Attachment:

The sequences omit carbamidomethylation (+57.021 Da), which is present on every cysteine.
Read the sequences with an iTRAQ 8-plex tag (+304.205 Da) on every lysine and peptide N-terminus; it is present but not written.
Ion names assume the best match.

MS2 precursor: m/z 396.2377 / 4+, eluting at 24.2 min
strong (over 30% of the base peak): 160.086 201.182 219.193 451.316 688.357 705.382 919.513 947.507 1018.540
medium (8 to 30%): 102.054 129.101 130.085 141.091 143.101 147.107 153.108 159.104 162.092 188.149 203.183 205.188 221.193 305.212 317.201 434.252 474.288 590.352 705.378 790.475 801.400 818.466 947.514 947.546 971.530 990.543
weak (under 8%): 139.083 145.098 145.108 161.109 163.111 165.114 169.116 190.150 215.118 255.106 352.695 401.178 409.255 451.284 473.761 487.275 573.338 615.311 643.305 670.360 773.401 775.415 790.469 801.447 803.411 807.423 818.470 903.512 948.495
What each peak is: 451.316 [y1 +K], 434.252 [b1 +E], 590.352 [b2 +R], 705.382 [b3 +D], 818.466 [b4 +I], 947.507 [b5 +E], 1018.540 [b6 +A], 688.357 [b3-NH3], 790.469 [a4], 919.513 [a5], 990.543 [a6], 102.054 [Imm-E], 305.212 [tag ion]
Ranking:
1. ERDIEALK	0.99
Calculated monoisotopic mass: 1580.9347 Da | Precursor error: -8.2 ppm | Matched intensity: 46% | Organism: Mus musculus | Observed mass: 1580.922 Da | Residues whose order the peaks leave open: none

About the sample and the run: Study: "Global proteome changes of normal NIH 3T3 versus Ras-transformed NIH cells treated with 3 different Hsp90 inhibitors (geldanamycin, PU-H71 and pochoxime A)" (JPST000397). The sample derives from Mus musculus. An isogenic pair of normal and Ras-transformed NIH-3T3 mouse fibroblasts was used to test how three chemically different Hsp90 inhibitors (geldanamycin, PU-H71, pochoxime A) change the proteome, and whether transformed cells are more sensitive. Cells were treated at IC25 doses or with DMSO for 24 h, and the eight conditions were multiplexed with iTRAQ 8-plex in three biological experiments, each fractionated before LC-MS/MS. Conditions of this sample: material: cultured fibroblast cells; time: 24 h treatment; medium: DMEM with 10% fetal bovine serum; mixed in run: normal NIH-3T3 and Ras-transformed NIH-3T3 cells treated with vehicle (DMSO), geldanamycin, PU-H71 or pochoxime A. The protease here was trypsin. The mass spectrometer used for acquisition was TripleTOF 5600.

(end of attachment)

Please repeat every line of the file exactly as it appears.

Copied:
The sequences omit carbamidomethylation (+57.021 Da), which is present on every cysteine.
Read the sequences with an iTRAQ 8-plex tag (+304.205 Da) on every lysine and peptide N-terminus; it is present but not written.
Ion names assume the best match.

MS2 precursor: m/z 396.2377 / 4+, eluting at 24.2 min
strong (over 30% of the base peak): 160.086 201.182 219.193 451.316 688.357 705.382 919.513 947.507 1018.540
medium (8 to 30%): 102.054 129.101 130.085 141.091 143.101 147.107 153.108 159.104 162.092 188.149 203.183 205.188 221.193 305.212 317.201 434.252 474.288 590.352 705.378 790.475 801.400 818.466 947.514 947.546 971.530 990.543
weak (under 8%): 139.083 145.098 145.108 161.109 163.111 165.114 169.116 190.150 215.118 255.106 352.695 401.178 409.255 451.284 473.761 487.275 573.338 615.311 643.305 670.360 773.401 775.415 790.469 801.447 803.411 807.423 818.470 903.512 948.495
What each peak is: 451.316 [y1 +K], 434.252 [b1 +E], 590.352 [b2 +R], 705.382 [b3 +D], 818.466 [b4 +I], 947.507 [b5 +E], 1018.540 [b6 +A], 688.357 [b3-NH3], 790.469 [a4], 919.513 [a5], 990.543 [a6], 102.054 [Imm-E], 305.212 [tag ion]
Ranking:
1. ERDIEALK	0.99
Calculated monoisotopic mass: 1580.9347 Da | Precursor error: -8.2 ppm | Matched intensity: 46% | Organism: Mus musculus | Observed mass: 1580.922 Da | Residues whose order the peaks leave open: none

About the sample and the run: Study: "Global proteome changes of normal NIH 3T3 versus Ras-transformed NIH cells treated with 3 different Hsp90 inhibitors (geldanamycin, PU-H71 and pochoxime A)" (JPST000397). The sample derives from Mus musculus. An isogenic pair of normal and Ras-transformed NIH-3T3 mouse fibroblasts was used to test how three chemically different Hsp90 inhibitors (geldanamycin, PU-H71, pochoxime A) change the proteome, and whether transformed cells are more sensitive. Cells were treated at IC25 doses or with DMSO for 24 h, and the eight conditions were multiplexed with iTRAQ 8-plex in three biological experiments, each fractionated before LC-MS/MS. Conditions of this sample: material: cultured fibroblast cells; time: 24 h treatment; medium: DMEM with 10% fetal bovine serum; mixed in run: normal NIH-3T3 and Ras-transformed NIH-3T3 cells treated with vehicle (DMSO), geldanamycin, PU-H71 or pochoxime A. The protease here was trypsin. The mass spectrometer used for acquisition was TripleTOF 5600.